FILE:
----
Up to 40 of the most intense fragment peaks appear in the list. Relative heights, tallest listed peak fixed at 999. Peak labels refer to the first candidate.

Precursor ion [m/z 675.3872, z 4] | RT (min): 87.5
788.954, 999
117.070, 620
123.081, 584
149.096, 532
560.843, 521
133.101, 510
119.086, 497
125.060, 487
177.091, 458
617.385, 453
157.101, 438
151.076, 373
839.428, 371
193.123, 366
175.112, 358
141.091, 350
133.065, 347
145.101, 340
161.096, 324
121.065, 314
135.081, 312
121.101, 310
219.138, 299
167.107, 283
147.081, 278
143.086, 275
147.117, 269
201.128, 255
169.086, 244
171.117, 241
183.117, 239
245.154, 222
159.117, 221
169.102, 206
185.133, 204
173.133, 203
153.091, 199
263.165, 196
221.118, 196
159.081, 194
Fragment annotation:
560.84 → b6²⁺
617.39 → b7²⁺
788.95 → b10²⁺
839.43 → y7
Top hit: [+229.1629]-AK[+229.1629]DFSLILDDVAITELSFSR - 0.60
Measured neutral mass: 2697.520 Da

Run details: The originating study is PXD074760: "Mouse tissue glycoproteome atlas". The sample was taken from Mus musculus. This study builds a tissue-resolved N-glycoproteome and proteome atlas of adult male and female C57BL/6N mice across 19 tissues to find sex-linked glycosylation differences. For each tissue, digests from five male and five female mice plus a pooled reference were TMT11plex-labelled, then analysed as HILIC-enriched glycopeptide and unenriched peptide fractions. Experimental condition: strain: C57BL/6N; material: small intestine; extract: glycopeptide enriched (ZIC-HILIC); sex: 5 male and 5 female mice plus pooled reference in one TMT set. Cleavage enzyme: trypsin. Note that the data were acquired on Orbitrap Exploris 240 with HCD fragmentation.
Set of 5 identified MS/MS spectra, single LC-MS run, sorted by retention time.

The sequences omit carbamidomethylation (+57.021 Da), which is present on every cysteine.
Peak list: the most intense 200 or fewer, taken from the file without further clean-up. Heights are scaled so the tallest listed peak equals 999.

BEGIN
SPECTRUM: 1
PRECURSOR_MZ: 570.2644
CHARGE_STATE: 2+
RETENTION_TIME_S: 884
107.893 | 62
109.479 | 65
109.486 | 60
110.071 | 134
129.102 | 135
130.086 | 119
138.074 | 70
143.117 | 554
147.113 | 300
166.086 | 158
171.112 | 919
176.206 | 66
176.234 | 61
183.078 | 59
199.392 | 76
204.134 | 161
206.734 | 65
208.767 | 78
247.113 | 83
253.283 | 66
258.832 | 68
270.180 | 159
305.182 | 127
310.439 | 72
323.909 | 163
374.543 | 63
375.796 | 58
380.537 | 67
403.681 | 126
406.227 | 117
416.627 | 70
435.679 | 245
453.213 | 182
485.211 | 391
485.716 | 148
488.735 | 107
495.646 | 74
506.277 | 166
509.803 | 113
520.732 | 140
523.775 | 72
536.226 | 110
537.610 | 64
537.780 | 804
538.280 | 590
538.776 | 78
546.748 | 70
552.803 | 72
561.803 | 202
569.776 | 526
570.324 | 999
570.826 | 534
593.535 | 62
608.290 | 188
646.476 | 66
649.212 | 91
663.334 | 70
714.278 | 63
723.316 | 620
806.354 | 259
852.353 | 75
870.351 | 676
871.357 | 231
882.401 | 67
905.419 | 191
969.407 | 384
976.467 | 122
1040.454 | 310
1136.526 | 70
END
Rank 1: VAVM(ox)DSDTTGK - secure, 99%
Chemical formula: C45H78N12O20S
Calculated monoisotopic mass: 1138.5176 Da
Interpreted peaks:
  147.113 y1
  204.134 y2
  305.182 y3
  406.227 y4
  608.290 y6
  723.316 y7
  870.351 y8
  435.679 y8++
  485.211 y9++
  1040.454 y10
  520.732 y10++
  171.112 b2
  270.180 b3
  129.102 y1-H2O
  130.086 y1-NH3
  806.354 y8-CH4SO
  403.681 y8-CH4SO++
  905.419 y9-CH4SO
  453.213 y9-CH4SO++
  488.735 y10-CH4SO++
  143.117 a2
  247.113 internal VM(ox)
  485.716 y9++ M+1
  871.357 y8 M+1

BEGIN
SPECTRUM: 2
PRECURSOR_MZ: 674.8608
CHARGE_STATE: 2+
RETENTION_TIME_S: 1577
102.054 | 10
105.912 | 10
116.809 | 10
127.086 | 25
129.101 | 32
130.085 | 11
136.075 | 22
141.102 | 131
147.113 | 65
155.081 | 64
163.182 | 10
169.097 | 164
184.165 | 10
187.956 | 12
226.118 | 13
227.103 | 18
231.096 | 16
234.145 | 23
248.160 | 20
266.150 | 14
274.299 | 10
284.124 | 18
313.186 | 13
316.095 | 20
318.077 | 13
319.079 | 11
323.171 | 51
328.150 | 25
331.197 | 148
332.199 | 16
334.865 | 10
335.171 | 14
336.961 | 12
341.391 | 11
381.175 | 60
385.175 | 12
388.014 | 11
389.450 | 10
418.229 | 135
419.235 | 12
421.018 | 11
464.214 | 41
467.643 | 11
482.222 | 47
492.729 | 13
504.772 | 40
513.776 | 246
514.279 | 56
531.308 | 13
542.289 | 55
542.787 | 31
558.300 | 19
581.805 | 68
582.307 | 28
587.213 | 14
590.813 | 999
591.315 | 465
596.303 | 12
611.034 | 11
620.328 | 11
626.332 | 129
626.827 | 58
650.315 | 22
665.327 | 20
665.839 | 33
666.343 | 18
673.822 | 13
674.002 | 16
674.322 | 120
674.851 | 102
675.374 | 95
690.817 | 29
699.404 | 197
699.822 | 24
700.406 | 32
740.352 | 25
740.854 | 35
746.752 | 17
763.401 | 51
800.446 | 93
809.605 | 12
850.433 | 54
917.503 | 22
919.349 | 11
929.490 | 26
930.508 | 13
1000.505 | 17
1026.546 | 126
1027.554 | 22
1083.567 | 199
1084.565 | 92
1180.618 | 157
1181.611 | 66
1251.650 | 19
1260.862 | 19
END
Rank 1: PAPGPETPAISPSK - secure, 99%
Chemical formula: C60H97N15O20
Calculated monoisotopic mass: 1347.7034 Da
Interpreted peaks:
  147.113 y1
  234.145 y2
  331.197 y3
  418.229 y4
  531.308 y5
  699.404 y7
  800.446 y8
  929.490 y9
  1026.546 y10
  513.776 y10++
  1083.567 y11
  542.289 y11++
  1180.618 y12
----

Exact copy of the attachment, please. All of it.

Up to 40 of the most intense fragment peaks appear in the list. Relative heights, tallest listed peak fixed at 999. Peak labels refer to the first candidate.

Precursor ion [m/z 675.3872, z 4] | RT (min): 87.5
788.954, 999
117.070, 620
123.081, 584
149.096, 532
560.843, 521
133.101, 510
119.086, 497
125.060, 487
177.091, 458
617.385, 453
157.101, 438
151.076, 373
839.428, 371
193.123, 366
175.112, 358
141.091, 350
133.065, 347
145.101, 340
161.096, 324
121.065, 314
135.081, 312
121.101, 310
219.138, 299
167.107, 283
147.081, 278
143.086, 275
147.117, 269
201.128, 255
169.086, 244
171.117, 241
183.117, 239
245.154, 222
159.117, 221
169.102, 206
185.133, 204
173.133, 203
153.091, 199
263.165, 196
221.118, 196
159.081, 194
Fragment annotation:
560.84 → b6²⁺
617.39 → b7²⁺
788.95 → b10²⁺
839.43 → y7
Top hit: [+229.1629]-AK[+229.1629]DFSLILDDVAITELSFSR - 0.60
Measured neutral mass: 2697.520 Da

Run details: The originating study is PXD074760: "Mouse tissue glycoproteome atlas". The sample was taken from Mus musculus. This study builds a tissue-resolved N-glycoproteome and proteome atlas of adult male and female C57BL/6N mice across 19 tissues to find sex-linked glycosylation differences. For each tissue, digests from five male and five female mice plus a pooled reference were TMT11plex-labelled, then analysed as HILIC-enriched glycopeptide and unenriched peptide fractions. Experimental condition: strain: C57BL/6N; material: small intestine; extract: glycopeptide enriched (ZIC-HILIC); sex: 5 male and 5 female mice plus pooled reference in one TMT set. Cleavage enzyme: trypsin. Note that the data were acquired on Orbitrap Exploris 240 with HCD fragmentation.
Set of 5 identified MS/MS spectra, single LC-MS run, sorted by retention time.

The sequences omit carbamidomethylation (+57.021 Da), which is present on every cysteine.
Peak list: the most intense 200 or fewer, taken from the file without further clean-up. Heights are scaled so the tallest listed peak equals 999.

BEGIN
SPECTRUM: 1
PRECURSOR_MZ: 570.2644
CHARGE_STATE: 2+
RETENTION_TIME_S: 884
107.893 | 62
109.479 | 65
109.486 | 60
110.071 | 134
129.102 | 135
130.086 | 119
138.074 | 70
143.117 | 554
147.113 | 300
166.086 | 158
171.112 | 919
176.206 | 66
176.234 | 61
183.078 | 59
199.392 | 76
204.134 | 161
206.734 | 65
208.767 | 78
247.113 | 83
253.283 | 66
258.832 | 68
270.180 | 159
305.182 | 127
310.439 | 72
323.909 | 163
374.543 | 63
375.796 | 58
380.537 | 67
403.681 | 126
406.227 | 117
416.627 | 70
435.679 | 245
453.213 | 182
485.211 | 391
485.716 | 148
488.735 | 107
495.646 | 74
506.277 | 166
509.803 | 113
520.732 | 140
523.775 | 72
536.226 | 110
537.610 | 64
537.780 | 804
538.280 | 590
538.776 | 78
546.748 | 70
552.803 | 72
561.803 | 202
569.776 | 526
570.324 | 999
570.826 | 534
593.535 | 62
608.290 | 188
646.476 | 66
649.212 | 91
663.334 | 70
714.278 | 63
723.316 | 620
806.354 | 259
852.353 | 75
870.351 | 676
871.357 | 231
882.401 | 67
905.419 | 191
969.407 | 384
976.467 | 122
1040.454 | 310
1136.526 | 70
END
Rank 1: VAVM(ox)DSDTTGK - secure, 99%
Chemical formula: C45H78N12O20S
Calculated monoisotopic mass: 1138.5176 Da
Interpreted peaks:
  147.113 y1
  204.134 y2
  305.182 y3
  406.227 y4
  608.290 y6
  723.316 y7
  870.351 y8
  435.679 y8++
  485.211 y9++
  1040.454 y10
  520.732 y10++
  171.112 b2
  270.180 b3
  129.102 y1-H2O
  130.086 y1-NH3
  806.354 y8-CH4SO
  403.681 y8-CH4SO++
  905.419 y9-CH4SO
  453.213 y9-CH4SO++
  488.735 y10-CH4SO++
  143.117 a2
  247.113 internal VM(ox)
  485.716 y9++ M+1
  871.357 y8 M+1

BEGIN
SPECTRUM: 2
PRECURSOR_MZ: 674.8608
CHARGE_STATE: 2+
RETENTION_TIME_S: 1577
102.054 | 10
105.912 | 10
116.809 | 10
127.086 | 25
129.101 | 32
130.085 | 11
136.075 | 22
141.102 | 131
147.113 | 65
155.081 | 64
163.182 | 10
169.097 | 164
184.165 | 10
187.956 | 12
226.118 | 13
227.103 | 18
231.096 | 16
234.145 | 23
248.160 | 20
266.150 | 14
274.299 | 10
284.124 | 18
313.186 | 13
316.095 | 20
318.077 | 13
319.079 | 11
323.171 | 51
328.150 | 25
331.197 | 148
332.199 | 16
334.865 | 10
335.171 | 14
336.961 | 12
341.391 | 11
381.175 | 60
385.175 | 12
388.014 | 11
389.450 | 10
418.229 | 135
419.235 | 12
421.018 | 11
464.214 | 41
467.643 | 11
482.222 | 47
492.729 | 13
504.772 | 40
513.776 | 246
514.279 | 56
531.308 | 13
542.289 | 55
542.787 | 31
558.300 | 19
581.805 | 68
582.307 | 28
587.213 | 14
590.813 | 999
591.315 | 465
596.303 | 12
611.034 | 11
620.328 | 11
626.332 | 129
626.827 | 58
650.315 | 22
665.327 | 20
665.839 | 33
666.343 | 18
673.822 | 13
674.002 | 16
674.322 | 120
674.851 | 102
675.374 | 95
690.817 | 29
699.404 | 197
699.822 | 24
700.406 | 32
740.352 | 25
740.854 | 35
746.752 | 17
763.401 | 51
800.446 | 93
809.605 | 12
850.433 | 54
917.503 | 22
919.349 | 11
929.490 | 26
930.508 | 13
1000.505 | 17
1026.546 | 126
1027.554 | 22
1083.567 | 199
1084.565 | 92
1180.618 | 157
1181.611 | 66
1251.650 | 19
1260.862 | 19
END
Rank 1: PAPGPETPAISPSK - secure, 99%
Chemical formula: C60H97N15O20
Calculated monoisotopic mass: 1347.7034 Da
Interpreted peaks:
  147.113 y1
  234.145 y2
  331.197 y3
  418.229 y4
  531.308 y5
  699.404 y7
  800.446 y8
  929.490 y9
  1026.546 y10
  513.776 y10++
  1083.567 y11
  542.289 y11++
  1180.618 y12